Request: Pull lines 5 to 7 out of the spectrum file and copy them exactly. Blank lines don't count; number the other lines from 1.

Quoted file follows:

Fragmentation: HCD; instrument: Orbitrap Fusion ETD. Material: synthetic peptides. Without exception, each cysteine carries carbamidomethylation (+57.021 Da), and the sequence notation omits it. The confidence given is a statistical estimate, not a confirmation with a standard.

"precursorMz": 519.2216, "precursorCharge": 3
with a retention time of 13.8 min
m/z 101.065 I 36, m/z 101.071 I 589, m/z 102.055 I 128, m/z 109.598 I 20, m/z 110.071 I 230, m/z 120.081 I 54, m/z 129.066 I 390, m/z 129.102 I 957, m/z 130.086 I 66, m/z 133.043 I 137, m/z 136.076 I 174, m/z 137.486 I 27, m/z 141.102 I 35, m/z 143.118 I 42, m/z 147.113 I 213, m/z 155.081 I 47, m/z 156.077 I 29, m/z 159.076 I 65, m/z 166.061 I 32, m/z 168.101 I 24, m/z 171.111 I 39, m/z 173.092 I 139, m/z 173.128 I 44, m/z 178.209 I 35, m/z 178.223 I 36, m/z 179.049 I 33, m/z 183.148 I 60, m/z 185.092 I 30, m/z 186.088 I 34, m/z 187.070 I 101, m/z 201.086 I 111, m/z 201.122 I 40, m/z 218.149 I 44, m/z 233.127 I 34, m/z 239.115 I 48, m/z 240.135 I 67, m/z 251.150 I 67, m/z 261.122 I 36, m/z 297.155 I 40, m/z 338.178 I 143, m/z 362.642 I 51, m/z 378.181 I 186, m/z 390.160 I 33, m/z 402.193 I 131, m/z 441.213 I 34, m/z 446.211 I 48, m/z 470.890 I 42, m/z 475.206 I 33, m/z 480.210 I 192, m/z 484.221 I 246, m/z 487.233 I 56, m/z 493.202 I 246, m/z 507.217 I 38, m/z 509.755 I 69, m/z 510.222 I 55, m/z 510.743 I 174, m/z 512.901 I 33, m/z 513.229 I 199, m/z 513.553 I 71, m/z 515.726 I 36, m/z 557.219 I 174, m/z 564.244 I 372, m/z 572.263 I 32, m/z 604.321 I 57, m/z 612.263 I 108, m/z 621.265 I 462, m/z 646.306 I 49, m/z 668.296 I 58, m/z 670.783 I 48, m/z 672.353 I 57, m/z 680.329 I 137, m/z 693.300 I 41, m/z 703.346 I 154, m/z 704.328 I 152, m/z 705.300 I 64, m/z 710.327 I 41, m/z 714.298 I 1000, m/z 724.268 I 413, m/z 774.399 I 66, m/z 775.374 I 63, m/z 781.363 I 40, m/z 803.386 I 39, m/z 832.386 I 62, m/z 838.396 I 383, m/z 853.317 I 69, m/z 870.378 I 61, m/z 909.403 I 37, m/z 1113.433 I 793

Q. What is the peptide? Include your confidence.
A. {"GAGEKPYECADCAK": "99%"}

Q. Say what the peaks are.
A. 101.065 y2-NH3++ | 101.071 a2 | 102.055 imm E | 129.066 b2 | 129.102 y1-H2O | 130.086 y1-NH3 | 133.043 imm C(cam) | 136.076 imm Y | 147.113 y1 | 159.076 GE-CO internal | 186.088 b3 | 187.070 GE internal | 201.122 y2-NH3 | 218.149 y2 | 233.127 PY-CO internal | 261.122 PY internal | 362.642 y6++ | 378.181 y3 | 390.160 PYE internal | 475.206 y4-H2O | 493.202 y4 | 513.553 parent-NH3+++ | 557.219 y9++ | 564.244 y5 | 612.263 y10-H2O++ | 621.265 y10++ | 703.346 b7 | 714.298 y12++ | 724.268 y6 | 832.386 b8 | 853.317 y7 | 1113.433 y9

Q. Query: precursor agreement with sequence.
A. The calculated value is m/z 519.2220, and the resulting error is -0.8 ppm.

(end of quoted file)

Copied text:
Q. What is the peptide? Include your confidence.
A. {"GAGEKPYECADCAK": "99%"}

Q. Say what the peaks are.